They began on the other side of the world, but the mass protests over women’s rights that began in Iran a year ago continue to echo across the globe. Those reverberations reach Westport late …
They began on the other side of the world, but the mass protests over women’s rights that began in Iran a year ago continue to echo across the globe. Those reverberations reach Westport late this week, when a new exhibit explores the work of one of the more notable protest artists to capture the continuing movement.
“Echoes of a Rebellion: Meysam Azarzad’s Visual Chronicle of the ‘Woman, Life, Freedom’ Uprising,” opens at the Dedee Shattuck Gallery at 6 p.m. Friday, coinciding with scores of other one-year anniversary events across the globe. The exhibit is curated by Westport’s Merri Cyr and Pamela Karimi, a professor of the history of art at UMass Dartmouth, and runs for two weekends.
Azarzad, an underground graphic artist, uses bold colors and line work to tell the stories of those who gave much, and in many cases everything, in protest of Iran’s restrictive and violent social policies and dress codes. Working in quotes from an ancient text considered one of the cornerstones of Persian literature, Azarzad’s memorializes those who fought and died at the hands of the regime. They include Sarina Esmailzadeh, who was 16 when she died after being beaten by Iran’s so-called morality police, Nika Shahkarami, and Mahsa (Zhina) Amini, 22, who was arrested, and later beaten to death for not wearing a hijab. It was her death that led to nationwide protests.
“From then on, a roar emerged from Iran. Conflict and turmoil arose from every direction,” Azarzad’s piece on her reads.
The quote is from the Shahnameh (The Book of Kings), an 11th century epic poem that in some ways is akin to Homer’s ‘Iliad’ for its cultural prominence the society that created it. It is hugely influential in Iran, and Karimi said the artist’s use of quotes from within the text made an impression on her when she began reading about the protests a year ago:
“When the uprising happened, a lot of artists started to produce art,” Karimi said. “He started producing these images very early on and they caught my attention because the images are very bold, and most importantly, juxtaposed with verses from the Shahnameh. It was very appropriate.”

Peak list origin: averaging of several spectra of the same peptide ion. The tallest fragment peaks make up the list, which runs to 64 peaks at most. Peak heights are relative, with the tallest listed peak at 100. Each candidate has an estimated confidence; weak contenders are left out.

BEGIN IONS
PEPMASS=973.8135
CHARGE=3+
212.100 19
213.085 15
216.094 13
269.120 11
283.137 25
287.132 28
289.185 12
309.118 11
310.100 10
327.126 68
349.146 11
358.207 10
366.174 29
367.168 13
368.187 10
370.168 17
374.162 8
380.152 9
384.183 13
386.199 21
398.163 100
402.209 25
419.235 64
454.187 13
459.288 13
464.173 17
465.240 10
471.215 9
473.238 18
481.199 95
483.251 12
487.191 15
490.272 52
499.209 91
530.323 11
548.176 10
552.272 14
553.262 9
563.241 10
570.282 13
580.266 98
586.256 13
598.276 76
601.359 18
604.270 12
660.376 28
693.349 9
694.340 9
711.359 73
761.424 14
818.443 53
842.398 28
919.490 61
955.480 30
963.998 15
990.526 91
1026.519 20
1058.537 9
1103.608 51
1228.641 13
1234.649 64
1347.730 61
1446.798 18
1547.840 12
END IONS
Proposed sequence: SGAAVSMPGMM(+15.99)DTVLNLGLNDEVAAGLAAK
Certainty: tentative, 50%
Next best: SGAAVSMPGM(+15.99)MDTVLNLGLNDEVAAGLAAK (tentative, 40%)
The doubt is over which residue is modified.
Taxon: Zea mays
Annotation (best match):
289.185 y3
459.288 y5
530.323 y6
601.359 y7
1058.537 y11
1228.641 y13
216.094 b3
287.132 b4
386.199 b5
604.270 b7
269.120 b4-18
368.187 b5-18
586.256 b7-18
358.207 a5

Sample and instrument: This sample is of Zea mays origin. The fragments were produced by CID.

Karimi began corresponding with Azarzad, who is from Tehran, mostly through Instagram. Though he had to change his handle many times to remain anonymous, he trusted her.
“We stayed in touch and I continued my connection with him over the year, until Merri came up with the idea of doing this exhibit.”
“I was in contact with her and it just came up in conversation,” Cyr said. “She was talking about the anniversary and I asked her if she was having an exhibition of Iranian artists — she pointed out Meysam as a primary person.”
When the artist agreed to a showing, Cyr and Karimi corresponded with him extensively to come up with a good representation of his work, and received high resolution versions of many of his pieces. In all, 42 works make up the exhibit.
Karimi said that while the protests and issues that spurred them may seem a world away from Westport, the themes Azarzad explores in his work are universal. She believes it is important to share them with Westporters, especially those the same age as many of the girls and young women who died for the crime of expressing themselves.
“Why shouldn’t they care?”, she asked Friday. “Kids in Westport need to know about the outside world. A lot of people think this is the first feminist revolution in the world, and if they can see that a 16-year-old girl gave her life for freedom of expression, that is extremely inspiring.”
Note: Friday’s 6 p.m. opening will feature a talk by Karimi at 6:30 p.m. The exhibit continues the following two weekends, from noon to 5 p.m. The gallery is located at 1 Partners’ Lane.